Chinese Chip Manufacturers Want to Abandon American Technologies
By Staff, Agencies
Chinese chip makers want to insure themselves against US sanctions. Semiconductor manufacturing international corporation [SMIC] and Yangtze Memory Technologies are considering replacing American equipment with domestic alternatives, after the US said it didn’t rule out sanctions against SMIC, similar to those imposed against Huawei.
SMIC is a leading Chinese chip manufacturer that recently raised a record $7.8 billion worth of investment in production development.
But SMIC products are still lagging behind today’s most advanced chips in terms of manufacturability: SMIC produces 14nm chips, while leading manufacturers TSMC and Samsung produce smaller 5nm chips.
That said, even at 14nm, many Chinese electronics manufacturers use SMIC products. And this number looks set to rise due to US sanctions on Huawei, leading the company to buy a significant proportion of its chips from SMIC, up to 20 percent of the company’s orders, according to the chip maker.
The problem is that even in the 14nm manufacturing process, SMIC, as well as other chip manufacturers throughout the world, depends on American technology. For example, all the software needed to design chips is American: Cadence Design Systems, Synopsys, Ansys. The companies supplying the equipment necessary for chip production are also American: Applied Materials, KLA, ASML.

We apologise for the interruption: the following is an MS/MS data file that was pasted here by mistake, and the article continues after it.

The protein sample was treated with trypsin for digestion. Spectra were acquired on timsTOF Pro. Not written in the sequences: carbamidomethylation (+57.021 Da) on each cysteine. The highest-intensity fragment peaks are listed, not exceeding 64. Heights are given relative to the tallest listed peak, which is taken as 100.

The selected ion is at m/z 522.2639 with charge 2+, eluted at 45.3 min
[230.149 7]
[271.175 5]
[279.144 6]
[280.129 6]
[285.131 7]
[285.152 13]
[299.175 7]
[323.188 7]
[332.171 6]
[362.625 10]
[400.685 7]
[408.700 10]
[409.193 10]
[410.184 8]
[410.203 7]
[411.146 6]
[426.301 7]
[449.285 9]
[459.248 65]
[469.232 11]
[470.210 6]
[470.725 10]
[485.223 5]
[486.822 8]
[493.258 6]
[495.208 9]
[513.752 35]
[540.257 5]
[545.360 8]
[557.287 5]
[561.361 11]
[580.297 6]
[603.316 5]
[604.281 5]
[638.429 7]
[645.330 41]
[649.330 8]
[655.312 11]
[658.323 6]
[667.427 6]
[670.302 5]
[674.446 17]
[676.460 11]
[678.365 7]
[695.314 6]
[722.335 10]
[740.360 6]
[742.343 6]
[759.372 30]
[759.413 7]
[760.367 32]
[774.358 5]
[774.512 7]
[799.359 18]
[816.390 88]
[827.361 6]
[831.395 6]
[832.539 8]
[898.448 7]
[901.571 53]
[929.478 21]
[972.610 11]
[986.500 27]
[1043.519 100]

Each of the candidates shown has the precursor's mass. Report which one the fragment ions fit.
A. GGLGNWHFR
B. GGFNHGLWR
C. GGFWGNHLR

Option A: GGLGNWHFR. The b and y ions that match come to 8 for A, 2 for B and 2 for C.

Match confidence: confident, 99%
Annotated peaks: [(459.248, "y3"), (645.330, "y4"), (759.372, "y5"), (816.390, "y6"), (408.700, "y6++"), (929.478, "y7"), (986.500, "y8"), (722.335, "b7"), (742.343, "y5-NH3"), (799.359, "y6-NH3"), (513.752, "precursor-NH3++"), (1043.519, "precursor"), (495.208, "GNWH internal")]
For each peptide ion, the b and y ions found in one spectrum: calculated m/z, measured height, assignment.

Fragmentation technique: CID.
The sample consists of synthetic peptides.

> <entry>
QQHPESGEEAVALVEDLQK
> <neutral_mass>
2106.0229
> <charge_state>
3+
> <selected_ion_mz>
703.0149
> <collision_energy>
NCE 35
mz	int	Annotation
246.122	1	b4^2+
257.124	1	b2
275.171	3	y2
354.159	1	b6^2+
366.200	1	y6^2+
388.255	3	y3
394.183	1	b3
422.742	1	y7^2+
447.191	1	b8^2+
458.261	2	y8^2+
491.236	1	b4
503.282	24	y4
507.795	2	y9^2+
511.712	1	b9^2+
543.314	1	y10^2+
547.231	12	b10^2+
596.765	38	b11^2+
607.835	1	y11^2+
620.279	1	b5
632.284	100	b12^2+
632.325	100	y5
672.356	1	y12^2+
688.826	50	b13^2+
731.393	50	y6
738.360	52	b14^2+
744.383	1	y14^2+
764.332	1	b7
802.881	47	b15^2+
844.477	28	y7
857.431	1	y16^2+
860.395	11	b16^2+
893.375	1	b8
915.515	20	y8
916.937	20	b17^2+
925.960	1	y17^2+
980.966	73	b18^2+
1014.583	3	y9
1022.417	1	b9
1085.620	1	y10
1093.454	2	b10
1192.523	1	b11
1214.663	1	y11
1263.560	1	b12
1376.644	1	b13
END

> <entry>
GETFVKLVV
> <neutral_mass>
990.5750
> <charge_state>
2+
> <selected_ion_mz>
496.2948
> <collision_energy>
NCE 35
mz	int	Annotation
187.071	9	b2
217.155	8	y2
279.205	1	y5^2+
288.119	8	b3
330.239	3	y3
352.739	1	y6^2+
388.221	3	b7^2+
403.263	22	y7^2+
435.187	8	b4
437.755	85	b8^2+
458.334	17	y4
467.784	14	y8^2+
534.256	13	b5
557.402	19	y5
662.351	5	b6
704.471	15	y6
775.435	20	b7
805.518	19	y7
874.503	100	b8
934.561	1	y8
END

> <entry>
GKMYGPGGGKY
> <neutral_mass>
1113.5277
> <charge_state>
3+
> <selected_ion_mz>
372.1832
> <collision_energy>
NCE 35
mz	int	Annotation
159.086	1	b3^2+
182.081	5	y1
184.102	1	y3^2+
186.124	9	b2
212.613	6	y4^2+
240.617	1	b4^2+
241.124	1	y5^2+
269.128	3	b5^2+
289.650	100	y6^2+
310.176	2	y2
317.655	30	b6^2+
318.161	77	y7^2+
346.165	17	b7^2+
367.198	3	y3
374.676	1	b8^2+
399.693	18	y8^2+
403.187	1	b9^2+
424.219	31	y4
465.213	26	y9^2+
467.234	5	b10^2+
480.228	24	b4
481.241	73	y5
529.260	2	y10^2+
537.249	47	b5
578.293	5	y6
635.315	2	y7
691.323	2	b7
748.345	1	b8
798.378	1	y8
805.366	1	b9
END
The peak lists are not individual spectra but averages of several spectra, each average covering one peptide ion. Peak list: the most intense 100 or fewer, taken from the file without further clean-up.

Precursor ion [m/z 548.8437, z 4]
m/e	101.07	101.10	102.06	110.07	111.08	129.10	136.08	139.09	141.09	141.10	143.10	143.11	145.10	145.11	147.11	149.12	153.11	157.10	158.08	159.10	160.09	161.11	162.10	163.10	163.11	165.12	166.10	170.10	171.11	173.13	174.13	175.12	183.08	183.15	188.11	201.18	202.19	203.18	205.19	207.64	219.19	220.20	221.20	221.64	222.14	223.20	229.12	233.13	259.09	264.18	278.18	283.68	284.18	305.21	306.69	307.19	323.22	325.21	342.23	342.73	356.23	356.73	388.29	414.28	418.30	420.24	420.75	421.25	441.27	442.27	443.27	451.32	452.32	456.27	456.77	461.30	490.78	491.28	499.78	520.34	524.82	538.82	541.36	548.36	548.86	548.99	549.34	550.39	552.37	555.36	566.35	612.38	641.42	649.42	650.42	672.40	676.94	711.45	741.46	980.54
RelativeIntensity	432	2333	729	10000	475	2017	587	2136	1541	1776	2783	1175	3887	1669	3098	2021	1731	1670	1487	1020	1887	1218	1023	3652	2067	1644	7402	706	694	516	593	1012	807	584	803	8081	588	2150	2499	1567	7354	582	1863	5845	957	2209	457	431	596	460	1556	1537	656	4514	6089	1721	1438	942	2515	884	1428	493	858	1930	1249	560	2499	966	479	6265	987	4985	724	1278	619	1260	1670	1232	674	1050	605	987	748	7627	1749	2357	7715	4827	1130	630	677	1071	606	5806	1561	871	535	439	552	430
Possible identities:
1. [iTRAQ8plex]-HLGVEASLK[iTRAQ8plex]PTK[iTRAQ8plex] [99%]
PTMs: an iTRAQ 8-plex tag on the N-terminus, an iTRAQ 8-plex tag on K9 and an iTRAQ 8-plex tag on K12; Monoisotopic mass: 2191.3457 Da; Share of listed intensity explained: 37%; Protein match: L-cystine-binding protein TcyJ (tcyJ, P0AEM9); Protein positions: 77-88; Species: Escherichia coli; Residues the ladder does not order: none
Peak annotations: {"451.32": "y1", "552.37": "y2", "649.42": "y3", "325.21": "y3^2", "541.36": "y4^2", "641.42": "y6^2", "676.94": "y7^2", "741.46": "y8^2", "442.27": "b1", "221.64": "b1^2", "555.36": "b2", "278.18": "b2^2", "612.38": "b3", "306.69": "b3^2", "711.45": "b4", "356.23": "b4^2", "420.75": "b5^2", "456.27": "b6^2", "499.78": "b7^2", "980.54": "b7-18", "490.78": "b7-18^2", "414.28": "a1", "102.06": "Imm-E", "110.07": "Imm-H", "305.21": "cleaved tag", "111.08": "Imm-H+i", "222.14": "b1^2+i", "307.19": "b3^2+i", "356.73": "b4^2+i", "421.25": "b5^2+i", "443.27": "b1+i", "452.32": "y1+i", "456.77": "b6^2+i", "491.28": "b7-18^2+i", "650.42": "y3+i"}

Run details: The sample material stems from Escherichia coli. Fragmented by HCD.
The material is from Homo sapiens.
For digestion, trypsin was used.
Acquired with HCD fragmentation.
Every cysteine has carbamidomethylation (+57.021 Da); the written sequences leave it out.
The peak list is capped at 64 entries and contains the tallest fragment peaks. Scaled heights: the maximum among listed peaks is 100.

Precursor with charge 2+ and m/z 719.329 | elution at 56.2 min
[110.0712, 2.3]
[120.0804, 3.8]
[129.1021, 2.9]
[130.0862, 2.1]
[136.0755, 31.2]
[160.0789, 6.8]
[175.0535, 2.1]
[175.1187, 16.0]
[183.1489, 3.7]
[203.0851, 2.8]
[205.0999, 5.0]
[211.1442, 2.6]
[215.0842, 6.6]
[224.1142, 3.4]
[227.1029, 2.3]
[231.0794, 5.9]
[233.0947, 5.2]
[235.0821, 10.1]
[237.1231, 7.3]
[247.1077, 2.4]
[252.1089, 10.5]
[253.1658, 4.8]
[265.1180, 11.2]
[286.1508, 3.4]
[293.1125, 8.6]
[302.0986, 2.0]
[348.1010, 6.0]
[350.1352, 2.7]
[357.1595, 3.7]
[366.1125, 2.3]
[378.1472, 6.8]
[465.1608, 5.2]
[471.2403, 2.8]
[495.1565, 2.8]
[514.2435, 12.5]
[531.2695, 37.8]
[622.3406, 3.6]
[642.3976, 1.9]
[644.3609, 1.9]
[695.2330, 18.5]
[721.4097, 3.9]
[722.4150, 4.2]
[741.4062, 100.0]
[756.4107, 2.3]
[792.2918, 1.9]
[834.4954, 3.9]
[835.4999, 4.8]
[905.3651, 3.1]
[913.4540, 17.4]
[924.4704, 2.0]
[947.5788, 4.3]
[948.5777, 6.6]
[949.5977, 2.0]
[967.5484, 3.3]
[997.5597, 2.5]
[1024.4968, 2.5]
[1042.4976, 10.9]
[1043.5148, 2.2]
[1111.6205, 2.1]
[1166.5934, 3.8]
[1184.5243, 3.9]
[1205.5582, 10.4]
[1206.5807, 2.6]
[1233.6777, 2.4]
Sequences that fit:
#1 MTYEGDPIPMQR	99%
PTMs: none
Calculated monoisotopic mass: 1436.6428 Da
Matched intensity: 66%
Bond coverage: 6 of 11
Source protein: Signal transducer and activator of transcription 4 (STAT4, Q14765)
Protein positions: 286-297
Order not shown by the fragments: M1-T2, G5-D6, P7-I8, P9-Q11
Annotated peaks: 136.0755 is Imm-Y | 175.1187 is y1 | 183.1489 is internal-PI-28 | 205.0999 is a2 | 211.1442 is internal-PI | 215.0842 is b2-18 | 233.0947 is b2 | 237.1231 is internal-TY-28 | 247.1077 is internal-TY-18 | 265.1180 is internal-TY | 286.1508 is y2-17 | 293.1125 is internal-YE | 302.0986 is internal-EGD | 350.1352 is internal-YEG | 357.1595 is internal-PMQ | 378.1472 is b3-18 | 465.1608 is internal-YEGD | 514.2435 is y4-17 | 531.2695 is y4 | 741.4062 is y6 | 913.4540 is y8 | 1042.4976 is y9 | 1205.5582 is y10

This makes SMIC sensitive to the secondary US sanctions imposed on Huawei, banning US companies from supplying chips to the Chinese telecom company if their production uses any American technology.
Moreover, the US authorities have recently announced the possibility of blacklisting SMIC and imposing similar sanctions against it, motivated by the fact that SMIC allegedly cooperates with the Chinese military-industrial complex. This is damaging for SMIC's share price, and as reports of possible sanctions became public, the company’s capitalization fell by around 20 percent.
Given all of this, Chinese chip manufacturers are trying to reduce their dependence on imports. Chinese authorities have repeatedly spoken about the need to develop their own fundamental technologies and China has set a target to meet 70 percent of its needs for chips and semiconductors by 2025, and to achieve complete import substitution by 2030.